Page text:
How to Remove a Wall-Mounted Towel Rack

Hunker may earn compensation through affiliate links in this story. Learn more about our affiliate and product review process here.
Image Credit: Westend61/Westend61/GettyImages

Almost every wall-mounted towel rack you find on hardware store shelves comes with mounting brackets that get screwed to the wall and are hidden under the posts that hold the rack. The setscrews holding the posts to the brackets are hidden on the undersides of the posts, so they aren't immediately visible, giving the impression that the posts are permanently attached to the wall. Fortunately, they aren't, and removing them is even easier than installing them. Some racks are designed to be glued to tile walls, and removing these is also easy, taking only a bit more effort.


Look for the Setscrew

If you want to remove a standard metal towel bar from a wall covered with drywall or tile, the first thing to do is look at the underside of one of the posts to determine what kind of tool you need to remove the setscrew. Most towel racks have hex screws that you remove with a 1/8-inch hex key, but some have small Phillips screws for which you need a No. 1 Phillips screwdriver.


Video of the Day

With the right tool in hand, unscrew the setscrew from one of the posts to release it from the wall bracket; then keep one hand on the towel rack to prevent it from falling while you lift off the post. Set the post and rack aside; then remove the post from the other bracket. Finally, unscrew and remove the wall brackets, using a drill and a No. 2 Phillips bit.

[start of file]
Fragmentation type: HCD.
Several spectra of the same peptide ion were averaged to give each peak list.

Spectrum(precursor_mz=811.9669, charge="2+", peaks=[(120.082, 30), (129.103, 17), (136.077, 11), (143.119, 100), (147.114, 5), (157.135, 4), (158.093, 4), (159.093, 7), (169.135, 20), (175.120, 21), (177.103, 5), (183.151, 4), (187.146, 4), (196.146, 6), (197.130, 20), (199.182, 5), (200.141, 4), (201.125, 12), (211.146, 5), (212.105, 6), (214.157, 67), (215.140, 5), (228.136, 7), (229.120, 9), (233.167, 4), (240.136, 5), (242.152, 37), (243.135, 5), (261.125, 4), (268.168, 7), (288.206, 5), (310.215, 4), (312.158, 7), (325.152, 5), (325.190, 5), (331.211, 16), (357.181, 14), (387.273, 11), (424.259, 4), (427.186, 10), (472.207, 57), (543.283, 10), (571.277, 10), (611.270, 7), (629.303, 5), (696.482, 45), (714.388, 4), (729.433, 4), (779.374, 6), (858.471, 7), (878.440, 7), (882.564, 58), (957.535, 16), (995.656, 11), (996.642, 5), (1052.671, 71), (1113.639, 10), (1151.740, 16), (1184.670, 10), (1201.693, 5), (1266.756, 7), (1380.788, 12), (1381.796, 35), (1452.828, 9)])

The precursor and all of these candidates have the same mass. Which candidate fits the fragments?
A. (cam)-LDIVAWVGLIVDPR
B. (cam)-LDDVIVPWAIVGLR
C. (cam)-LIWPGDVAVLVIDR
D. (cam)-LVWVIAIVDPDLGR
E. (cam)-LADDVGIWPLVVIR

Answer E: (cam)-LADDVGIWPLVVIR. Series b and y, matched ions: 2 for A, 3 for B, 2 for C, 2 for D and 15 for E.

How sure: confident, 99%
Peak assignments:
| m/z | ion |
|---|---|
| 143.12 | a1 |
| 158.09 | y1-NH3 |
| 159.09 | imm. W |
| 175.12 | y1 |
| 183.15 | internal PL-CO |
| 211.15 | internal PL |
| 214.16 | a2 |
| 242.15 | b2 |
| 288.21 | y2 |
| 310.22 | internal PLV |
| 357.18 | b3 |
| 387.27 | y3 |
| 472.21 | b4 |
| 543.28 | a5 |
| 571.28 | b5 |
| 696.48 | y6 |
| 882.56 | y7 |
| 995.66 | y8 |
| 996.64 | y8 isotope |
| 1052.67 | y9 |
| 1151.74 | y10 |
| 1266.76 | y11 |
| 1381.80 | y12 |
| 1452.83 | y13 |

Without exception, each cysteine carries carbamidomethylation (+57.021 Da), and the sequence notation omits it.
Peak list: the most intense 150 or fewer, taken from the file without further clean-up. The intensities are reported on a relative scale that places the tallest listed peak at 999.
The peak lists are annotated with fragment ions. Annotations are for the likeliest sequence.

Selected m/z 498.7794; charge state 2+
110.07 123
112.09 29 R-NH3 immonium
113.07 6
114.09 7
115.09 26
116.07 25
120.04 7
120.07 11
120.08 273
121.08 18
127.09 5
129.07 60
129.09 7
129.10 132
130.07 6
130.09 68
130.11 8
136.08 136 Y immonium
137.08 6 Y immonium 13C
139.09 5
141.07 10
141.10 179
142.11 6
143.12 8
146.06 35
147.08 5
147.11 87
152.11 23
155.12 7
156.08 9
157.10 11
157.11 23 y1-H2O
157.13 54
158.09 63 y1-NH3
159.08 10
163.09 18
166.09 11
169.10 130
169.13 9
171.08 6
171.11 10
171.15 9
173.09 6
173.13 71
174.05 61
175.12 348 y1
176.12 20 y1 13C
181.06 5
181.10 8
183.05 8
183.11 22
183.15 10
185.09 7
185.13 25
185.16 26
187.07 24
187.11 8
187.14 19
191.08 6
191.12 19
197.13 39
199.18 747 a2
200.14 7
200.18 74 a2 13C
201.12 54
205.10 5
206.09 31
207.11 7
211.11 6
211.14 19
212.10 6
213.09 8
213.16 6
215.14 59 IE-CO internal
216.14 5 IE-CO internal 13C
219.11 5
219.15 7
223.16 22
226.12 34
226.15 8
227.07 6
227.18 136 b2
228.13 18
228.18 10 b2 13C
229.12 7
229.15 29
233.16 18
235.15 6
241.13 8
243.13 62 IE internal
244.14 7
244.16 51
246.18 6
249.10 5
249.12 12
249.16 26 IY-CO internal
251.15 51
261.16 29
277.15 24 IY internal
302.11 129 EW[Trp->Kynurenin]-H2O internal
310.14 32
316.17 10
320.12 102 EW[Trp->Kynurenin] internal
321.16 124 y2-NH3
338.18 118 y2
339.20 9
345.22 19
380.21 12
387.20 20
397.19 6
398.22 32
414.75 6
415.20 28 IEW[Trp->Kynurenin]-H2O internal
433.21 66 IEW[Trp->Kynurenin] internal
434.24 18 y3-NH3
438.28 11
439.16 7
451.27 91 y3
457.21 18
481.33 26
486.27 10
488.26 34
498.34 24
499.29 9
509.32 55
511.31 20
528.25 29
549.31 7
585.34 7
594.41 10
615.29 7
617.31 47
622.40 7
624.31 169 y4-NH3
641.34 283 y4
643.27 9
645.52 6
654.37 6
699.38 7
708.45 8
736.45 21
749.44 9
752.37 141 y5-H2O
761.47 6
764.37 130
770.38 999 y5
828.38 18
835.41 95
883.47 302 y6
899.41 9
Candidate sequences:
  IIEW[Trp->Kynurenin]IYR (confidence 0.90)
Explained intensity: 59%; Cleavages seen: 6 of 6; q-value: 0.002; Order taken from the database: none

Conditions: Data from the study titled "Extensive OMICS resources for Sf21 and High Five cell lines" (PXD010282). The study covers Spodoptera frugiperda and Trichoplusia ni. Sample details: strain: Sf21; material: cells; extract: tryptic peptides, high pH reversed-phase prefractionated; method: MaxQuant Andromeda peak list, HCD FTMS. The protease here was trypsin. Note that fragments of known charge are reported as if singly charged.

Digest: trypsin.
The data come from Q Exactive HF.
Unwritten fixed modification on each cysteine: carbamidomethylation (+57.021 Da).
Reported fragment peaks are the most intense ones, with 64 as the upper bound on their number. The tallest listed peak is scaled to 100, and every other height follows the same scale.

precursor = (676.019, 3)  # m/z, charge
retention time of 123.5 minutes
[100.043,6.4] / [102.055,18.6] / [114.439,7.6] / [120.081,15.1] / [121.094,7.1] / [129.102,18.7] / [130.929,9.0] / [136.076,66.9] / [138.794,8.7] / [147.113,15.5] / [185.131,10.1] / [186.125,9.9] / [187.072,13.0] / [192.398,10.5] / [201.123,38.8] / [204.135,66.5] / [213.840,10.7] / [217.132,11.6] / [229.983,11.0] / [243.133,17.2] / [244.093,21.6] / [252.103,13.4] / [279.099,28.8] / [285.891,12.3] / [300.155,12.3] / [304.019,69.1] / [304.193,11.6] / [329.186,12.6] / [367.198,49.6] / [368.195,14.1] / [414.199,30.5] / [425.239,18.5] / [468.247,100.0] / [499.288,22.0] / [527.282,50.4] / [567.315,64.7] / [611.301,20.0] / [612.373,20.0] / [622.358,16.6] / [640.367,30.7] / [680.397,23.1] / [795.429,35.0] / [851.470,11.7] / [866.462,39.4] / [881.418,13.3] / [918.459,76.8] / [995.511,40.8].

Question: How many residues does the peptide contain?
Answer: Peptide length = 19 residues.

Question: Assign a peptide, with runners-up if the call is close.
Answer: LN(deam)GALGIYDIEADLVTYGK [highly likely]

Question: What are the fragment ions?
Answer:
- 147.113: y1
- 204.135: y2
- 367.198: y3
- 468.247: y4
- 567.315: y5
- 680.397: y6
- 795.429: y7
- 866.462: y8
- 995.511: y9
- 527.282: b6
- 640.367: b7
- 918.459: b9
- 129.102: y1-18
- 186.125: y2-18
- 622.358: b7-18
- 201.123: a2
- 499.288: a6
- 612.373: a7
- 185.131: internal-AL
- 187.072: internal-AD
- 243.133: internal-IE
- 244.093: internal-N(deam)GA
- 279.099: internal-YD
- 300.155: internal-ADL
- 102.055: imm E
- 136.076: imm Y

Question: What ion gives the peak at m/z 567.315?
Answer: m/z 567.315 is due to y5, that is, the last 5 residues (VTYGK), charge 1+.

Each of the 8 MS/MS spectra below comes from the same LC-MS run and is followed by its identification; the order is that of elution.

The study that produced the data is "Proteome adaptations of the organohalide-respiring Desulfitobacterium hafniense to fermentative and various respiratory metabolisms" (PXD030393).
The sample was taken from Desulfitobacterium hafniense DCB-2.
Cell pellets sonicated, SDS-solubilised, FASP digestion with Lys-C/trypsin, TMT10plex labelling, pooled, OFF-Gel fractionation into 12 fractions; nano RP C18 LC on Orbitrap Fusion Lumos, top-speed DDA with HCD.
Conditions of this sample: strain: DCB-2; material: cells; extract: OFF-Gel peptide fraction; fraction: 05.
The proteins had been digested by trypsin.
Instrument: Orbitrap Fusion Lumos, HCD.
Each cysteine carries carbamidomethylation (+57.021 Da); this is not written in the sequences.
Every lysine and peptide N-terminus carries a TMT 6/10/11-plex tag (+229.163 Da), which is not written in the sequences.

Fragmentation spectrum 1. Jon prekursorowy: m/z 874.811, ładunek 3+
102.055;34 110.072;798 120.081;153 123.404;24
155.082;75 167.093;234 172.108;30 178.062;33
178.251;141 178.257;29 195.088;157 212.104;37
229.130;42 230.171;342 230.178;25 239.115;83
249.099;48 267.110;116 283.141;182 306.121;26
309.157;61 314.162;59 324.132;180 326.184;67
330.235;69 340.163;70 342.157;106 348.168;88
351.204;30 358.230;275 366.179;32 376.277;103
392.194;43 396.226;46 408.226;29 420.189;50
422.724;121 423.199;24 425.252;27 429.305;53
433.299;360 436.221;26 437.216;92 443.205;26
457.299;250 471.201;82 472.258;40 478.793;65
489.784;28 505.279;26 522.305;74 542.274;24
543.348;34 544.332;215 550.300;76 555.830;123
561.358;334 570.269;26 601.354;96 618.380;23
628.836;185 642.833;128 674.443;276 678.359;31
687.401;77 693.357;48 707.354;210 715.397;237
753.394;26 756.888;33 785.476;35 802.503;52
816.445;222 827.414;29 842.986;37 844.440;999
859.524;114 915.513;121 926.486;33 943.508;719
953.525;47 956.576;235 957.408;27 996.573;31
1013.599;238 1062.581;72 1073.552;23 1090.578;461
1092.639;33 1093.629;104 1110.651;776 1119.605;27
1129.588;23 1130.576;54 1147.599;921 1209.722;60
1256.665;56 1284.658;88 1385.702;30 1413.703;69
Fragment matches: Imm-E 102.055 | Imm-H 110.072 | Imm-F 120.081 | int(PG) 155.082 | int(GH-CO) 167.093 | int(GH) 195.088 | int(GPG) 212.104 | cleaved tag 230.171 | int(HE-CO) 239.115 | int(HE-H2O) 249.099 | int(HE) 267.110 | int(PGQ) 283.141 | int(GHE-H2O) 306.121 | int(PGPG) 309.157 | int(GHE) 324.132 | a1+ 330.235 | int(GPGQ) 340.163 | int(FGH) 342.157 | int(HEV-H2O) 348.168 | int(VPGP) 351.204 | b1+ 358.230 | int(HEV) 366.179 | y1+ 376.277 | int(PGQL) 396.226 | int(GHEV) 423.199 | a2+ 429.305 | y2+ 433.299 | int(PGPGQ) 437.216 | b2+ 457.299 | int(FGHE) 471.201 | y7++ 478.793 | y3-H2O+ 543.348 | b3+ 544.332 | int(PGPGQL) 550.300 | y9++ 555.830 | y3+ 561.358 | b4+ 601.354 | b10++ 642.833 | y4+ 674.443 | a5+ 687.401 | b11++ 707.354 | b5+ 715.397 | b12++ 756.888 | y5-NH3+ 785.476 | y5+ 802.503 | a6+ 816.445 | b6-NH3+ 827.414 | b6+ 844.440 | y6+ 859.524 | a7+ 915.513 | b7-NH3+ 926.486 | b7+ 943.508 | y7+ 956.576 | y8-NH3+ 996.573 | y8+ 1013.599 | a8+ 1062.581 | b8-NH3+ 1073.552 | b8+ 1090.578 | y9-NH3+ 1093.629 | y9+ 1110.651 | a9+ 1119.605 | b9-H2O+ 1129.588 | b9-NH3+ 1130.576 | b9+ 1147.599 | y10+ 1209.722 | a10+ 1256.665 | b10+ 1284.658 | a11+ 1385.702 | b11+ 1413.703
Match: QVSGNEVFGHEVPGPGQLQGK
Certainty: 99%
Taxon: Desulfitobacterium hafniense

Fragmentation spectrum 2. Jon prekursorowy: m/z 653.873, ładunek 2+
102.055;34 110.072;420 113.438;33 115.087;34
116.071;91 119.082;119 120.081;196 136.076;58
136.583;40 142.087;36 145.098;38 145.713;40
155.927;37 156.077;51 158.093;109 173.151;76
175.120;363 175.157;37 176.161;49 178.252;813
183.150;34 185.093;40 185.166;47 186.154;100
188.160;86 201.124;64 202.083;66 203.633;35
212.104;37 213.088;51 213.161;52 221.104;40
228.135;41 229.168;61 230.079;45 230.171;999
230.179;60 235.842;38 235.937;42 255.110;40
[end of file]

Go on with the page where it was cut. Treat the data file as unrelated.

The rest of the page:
Patch the Holes

If the bathroom walls are drywall, patching the holes left by the towel rack brackets is easy. You can even do it with toothpaste, although the proper way to make the repair is to use spackling compound or drywall joint compound. Use a putty knife to push the repair compound into the holes. Then scrape off the excess and wait for the compound to dry. Finish off by sanding and touching up with the wall paint.


Patching holes in ceramic tile is a little trickier, because you need a compound that is harder and glossier and that more closely resembles ceramic. Any type of two-part epoxy resin will do the job, and you may be able to find one that has a matching color. If you can't find one, don't worry — just touch up a noticeable repair with an enamel paint that matches the tile color. If the holes are in the tile grout, patch them with grout of the same color.


Removing a Glued-On Towel Rack

If your towel rack is glued to the tile wall, you have to break through the glue bond holding each post to the tile. Although you can do this with an oscillating tool, it's safer to do it manually with a putty knife and a hammer to minimize damage to the wall tiles.


Start by cutting through any caulk in the joint between the post and the wall using a utility knife. Then tap the putty knife behind the post and keep tapping until the post separates. You may have to tap in several places around the post to completely disengage it, so watch your fingers, and wear goggles to protect your eyes from flying debris. When the post is gone, use your putty knife to scrape off residual adhesive.




Report an Issue

screenshot of the current page

Screenshot loading...